R. Sungenis: Rick, first a few words about Arnold Murray. He and his son have some very unorthodox interpretations of Scripture, to say the least, so be careful. Second, regarding the birth of Jesus, the argument that the birth had to be in September because the sheep were in the fields before the growing season ends is not convincing. I've heard this argument many years ago. The fact is however, that sheep don't necessarily eat planted crops, so the "growing season" has little to do with their diet. They eat the grass of the field, which grows wild, sometimes well into winter. Also, shepherds didn't put their sheep in barns after September. Unless it was severely cold, they were out roaming the fields well into the winter months; which is especially true during the daylight hours, since daylight winters in Israel are not the harsh snowy days we get in northern United States. All indications are that Christ was, indeed, born on December 25. The patristic evidence is overwhelming. Unfortunately, Arnold Murray doesn't take stock in what the Church Fathers have to say, and thus he is at the mercy of his own mind.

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Question 35- Priestesses

Dear Mr. Sungenis,

I just got home from a retreat I helped put together for a Confirmation group of about 80 students. The theme was on the Communion of Saints. In the end, during the final question/answer section, I answered a question which had to do with priestesses. My response was that women could not become priests because priests are representing Christ, in persona Christi, and as such, cannot be represented by a woman. Not to mention the legitimizing of homosexual unions if this is true. I thought Hebrews 5:1cf. would be sufficient to read to them. Also, I gave them an argument I heard from Dr. Peter Kreeft, that our human souls are feminine and God's Spirit is masculine, and therefore, the complementarity is appropriate as we are "filled with God's Spirit". I was wondering if the above argumentation is accurate, sufficient, or if there is anything more that can be said?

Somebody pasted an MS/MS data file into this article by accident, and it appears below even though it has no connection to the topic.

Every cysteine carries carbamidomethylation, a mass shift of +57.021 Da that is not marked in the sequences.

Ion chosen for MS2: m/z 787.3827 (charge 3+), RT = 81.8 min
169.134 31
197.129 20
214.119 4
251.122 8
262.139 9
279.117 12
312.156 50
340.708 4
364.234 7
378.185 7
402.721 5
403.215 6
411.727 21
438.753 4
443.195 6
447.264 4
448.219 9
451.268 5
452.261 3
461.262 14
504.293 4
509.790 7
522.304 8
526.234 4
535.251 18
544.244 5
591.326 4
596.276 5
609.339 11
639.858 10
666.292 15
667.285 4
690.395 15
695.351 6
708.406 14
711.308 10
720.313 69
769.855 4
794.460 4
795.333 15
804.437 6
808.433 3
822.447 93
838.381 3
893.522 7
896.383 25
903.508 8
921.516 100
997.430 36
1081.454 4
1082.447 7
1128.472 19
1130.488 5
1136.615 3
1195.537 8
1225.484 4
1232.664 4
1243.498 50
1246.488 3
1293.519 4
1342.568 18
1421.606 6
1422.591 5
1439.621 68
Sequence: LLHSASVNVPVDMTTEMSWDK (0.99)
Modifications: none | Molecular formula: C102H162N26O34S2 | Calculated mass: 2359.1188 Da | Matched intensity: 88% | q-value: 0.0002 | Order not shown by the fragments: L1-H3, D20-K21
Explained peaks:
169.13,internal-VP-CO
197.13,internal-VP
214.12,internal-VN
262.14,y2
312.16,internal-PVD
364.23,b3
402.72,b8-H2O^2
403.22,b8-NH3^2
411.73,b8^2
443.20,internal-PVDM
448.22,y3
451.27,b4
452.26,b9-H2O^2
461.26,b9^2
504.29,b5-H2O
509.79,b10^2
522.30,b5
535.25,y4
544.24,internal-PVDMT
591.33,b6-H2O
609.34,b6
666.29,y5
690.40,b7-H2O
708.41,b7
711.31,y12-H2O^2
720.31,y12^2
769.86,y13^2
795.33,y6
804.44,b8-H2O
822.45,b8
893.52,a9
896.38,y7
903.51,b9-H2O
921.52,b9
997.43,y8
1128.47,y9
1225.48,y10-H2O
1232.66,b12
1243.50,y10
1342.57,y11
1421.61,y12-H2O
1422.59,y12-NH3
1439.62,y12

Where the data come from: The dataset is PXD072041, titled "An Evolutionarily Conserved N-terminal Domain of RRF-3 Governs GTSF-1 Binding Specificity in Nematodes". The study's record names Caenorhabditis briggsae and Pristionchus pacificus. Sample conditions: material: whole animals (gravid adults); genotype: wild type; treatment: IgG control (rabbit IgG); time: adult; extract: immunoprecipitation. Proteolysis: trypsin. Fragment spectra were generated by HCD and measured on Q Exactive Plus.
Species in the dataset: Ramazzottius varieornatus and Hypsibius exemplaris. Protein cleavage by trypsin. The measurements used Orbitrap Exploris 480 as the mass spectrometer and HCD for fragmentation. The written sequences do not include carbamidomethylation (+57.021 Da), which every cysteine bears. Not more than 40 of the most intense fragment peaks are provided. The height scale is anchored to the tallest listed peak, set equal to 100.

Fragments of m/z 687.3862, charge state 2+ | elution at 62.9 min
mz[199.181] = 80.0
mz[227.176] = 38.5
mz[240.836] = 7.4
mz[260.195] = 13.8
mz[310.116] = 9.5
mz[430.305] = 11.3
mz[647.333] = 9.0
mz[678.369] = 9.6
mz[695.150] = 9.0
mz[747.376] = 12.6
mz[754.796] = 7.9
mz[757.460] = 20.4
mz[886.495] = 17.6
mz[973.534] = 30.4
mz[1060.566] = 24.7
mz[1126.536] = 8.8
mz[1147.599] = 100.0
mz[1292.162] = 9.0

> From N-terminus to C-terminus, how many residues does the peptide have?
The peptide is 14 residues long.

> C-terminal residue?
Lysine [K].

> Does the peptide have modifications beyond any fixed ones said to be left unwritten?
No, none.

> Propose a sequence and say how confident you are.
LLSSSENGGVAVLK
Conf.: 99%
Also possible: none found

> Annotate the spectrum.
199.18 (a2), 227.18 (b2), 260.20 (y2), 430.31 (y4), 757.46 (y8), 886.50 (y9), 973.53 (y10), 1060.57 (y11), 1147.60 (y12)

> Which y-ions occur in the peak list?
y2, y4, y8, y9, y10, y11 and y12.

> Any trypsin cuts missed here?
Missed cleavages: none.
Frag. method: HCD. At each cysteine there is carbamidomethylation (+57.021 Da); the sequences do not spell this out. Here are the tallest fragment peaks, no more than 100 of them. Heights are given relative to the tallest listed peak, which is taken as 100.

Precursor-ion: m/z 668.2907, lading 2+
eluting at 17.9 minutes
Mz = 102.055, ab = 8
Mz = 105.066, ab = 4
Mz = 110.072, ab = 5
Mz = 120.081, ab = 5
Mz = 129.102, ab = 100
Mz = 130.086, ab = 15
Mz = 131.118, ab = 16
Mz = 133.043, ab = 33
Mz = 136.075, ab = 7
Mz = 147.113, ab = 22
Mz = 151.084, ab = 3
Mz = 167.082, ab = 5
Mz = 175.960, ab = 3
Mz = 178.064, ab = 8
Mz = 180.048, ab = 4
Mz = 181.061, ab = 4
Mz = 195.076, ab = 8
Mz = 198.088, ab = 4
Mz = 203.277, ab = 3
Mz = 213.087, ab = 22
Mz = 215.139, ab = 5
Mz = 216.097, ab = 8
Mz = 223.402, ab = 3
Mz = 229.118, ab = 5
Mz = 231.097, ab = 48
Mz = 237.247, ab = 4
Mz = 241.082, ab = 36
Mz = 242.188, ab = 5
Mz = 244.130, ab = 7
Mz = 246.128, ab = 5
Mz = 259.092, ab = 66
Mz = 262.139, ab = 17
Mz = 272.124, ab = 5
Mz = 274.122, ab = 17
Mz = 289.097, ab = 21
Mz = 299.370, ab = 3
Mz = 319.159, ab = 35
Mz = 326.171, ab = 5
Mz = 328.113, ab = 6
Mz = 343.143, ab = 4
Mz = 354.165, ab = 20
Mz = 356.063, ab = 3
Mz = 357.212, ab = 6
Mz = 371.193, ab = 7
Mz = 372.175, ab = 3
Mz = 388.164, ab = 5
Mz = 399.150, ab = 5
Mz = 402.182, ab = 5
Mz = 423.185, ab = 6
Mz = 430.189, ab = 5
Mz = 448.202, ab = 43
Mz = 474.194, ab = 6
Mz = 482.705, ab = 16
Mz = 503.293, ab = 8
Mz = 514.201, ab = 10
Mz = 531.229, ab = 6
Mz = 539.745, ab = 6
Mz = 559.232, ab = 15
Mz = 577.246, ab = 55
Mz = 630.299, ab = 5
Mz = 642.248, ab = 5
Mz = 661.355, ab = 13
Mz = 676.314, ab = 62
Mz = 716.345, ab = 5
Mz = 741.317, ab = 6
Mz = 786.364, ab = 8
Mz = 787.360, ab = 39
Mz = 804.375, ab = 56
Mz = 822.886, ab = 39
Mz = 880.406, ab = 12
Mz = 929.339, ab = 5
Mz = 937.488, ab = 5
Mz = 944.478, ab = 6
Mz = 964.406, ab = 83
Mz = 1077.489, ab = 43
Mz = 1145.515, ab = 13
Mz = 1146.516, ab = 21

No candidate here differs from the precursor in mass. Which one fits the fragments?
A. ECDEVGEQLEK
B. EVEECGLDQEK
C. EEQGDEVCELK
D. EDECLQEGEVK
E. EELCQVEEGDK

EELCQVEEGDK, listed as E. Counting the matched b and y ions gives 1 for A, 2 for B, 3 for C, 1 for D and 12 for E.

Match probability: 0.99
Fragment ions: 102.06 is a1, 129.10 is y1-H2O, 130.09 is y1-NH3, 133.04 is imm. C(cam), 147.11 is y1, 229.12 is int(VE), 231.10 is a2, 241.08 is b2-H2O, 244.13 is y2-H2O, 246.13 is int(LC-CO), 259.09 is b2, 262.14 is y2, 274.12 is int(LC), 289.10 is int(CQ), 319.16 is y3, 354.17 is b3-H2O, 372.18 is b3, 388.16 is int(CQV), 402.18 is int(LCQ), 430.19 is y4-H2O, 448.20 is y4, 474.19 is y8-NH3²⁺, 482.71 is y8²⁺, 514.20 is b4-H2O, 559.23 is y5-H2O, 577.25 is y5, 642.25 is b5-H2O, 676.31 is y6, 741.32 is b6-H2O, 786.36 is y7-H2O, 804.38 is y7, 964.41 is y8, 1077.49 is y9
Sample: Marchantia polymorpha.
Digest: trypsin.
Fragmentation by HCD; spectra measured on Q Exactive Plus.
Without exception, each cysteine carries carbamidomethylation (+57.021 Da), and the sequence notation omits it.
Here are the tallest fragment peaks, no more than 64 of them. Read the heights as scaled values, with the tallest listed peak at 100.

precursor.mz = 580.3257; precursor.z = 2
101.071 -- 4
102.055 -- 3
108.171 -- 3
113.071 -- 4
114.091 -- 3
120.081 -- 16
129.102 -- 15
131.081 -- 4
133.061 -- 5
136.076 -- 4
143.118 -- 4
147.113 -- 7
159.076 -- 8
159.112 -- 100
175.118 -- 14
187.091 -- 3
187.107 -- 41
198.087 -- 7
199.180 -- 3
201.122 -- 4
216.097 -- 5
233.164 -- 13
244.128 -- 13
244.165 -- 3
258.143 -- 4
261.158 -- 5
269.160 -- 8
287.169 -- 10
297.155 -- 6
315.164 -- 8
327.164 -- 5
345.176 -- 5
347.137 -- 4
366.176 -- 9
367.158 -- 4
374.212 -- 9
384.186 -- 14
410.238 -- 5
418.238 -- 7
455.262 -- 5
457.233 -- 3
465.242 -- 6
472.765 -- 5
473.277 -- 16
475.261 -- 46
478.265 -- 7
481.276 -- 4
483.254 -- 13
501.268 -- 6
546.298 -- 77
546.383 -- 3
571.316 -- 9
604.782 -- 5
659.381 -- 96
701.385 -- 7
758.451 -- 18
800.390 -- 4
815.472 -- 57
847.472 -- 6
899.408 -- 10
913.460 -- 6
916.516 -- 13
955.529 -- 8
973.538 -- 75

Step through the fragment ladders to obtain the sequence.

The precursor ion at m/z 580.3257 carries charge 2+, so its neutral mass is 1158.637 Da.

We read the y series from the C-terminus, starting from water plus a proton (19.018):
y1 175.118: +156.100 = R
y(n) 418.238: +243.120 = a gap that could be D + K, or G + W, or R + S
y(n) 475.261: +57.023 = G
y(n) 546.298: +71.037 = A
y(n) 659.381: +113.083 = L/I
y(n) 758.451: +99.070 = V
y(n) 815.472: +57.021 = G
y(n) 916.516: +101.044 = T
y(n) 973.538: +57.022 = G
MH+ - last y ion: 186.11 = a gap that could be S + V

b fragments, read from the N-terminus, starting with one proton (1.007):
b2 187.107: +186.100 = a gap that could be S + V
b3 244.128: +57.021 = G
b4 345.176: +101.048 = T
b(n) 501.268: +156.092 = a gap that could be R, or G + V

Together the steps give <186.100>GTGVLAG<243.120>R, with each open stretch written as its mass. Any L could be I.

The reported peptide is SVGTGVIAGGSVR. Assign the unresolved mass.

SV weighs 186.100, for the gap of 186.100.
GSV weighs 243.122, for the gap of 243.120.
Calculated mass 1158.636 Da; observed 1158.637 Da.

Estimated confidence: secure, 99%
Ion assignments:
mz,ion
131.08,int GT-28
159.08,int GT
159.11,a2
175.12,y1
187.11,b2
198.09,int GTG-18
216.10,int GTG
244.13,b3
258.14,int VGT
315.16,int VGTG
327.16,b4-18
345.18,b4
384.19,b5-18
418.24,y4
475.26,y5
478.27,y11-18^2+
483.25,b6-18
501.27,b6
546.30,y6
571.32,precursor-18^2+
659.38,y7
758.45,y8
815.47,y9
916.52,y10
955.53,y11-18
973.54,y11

R. Sungenis: Laurence, if Peter is trying to say that, ontologically, our souls are feminine, then no, I would have to disagree. The closest that Scripture and tradition uses the feminine sexual identity is to call the Church the Bride of Christ, but that's where it stops. This is purely a figurative designation, not an ontological one.

Secondly, the priest who was in attendance, took hold of the mic and said that early on, women were ordained as deacons, and that St. Paul teaches this. Is this true, and where does this myth come from if untrue? He took me aside after my session was over and asked my opinion on whether or not the fact that Mary Magdalen being the first to witness the Resurrection is ample evidence that women have a role in the priestly ministry. My response was simply that, we are all, as baptized members of Christ's body, called to be evangelists-- as priests of the faithful. However, Mary did not offer up any sacrifices, as priests do, and she merely evangelized. He believes that in a few decades, women will become priests. What other evidence can I give him?

R. Sungenis: Laurence, we have three Internet Bible Studies on this issue. One of them deals specifically with the "deaconess" issue in Romans 16:1-2 and in the early Church. The other two deal with St. Pau'ls proscribing of females entering the priesthood. I will send those to you.

It does not help that he doubles as the Vocations Director of my Diocese. On a brighter side, he voiced his desire to re-assert the teaching that the Mass is a Sacrifice. I recommended your NBBA book, which I doubt he will purchase, but I will lend him my copy.